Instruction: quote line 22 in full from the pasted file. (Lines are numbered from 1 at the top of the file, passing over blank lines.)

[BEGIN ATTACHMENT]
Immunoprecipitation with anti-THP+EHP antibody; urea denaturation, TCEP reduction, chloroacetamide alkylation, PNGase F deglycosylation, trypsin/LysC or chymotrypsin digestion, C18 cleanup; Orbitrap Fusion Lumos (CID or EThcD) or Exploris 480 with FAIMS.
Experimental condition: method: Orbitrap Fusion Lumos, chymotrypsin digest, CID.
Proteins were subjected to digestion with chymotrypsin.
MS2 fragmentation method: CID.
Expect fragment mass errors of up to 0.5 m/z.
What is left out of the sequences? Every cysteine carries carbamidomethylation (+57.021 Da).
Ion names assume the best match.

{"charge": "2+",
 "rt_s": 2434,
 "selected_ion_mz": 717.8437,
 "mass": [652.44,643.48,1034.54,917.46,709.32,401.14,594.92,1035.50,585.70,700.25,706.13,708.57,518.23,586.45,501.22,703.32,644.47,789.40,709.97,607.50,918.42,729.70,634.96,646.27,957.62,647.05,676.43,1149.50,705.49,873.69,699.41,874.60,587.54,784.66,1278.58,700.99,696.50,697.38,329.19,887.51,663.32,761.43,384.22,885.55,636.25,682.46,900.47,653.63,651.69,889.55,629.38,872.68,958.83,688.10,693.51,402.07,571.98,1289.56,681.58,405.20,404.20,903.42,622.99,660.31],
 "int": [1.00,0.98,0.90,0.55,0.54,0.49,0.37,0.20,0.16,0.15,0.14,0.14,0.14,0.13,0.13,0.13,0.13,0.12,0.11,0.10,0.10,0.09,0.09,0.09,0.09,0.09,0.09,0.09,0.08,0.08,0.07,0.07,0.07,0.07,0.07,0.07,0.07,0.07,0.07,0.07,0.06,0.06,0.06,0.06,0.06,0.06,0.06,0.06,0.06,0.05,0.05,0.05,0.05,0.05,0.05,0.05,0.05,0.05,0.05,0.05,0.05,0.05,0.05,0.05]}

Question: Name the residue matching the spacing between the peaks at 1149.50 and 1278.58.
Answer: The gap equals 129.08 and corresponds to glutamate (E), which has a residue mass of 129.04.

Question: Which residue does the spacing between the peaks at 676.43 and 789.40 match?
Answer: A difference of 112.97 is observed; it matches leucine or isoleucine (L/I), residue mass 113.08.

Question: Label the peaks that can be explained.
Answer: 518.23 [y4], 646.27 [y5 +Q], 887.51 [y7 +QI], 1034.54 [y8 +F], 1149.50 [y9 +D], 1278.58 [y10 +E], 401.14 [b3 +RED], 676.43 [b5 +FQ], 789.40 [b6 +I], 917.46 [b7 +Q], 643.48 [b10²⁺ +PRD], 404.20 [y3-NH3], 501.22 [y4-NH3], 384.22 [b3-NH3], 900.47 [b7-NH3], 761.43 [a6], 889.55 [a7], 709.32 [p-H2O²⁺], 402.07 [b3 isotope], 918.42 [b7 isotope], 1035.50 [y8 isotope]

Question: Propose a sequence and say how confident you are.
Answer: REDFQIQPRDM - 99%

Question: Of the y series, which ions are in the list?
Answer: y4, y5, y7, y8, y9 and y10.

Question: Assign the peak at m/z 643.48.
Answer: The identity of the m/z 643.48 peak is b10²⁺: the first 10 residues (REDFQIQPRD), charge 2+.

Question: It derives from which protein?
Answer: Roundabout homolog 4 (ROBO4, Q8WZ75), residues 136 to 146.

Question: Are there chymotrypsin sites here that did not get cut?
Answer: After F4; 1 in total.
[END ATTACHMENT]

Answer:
Answer: y4, y5, y7, y8, y9 and y10.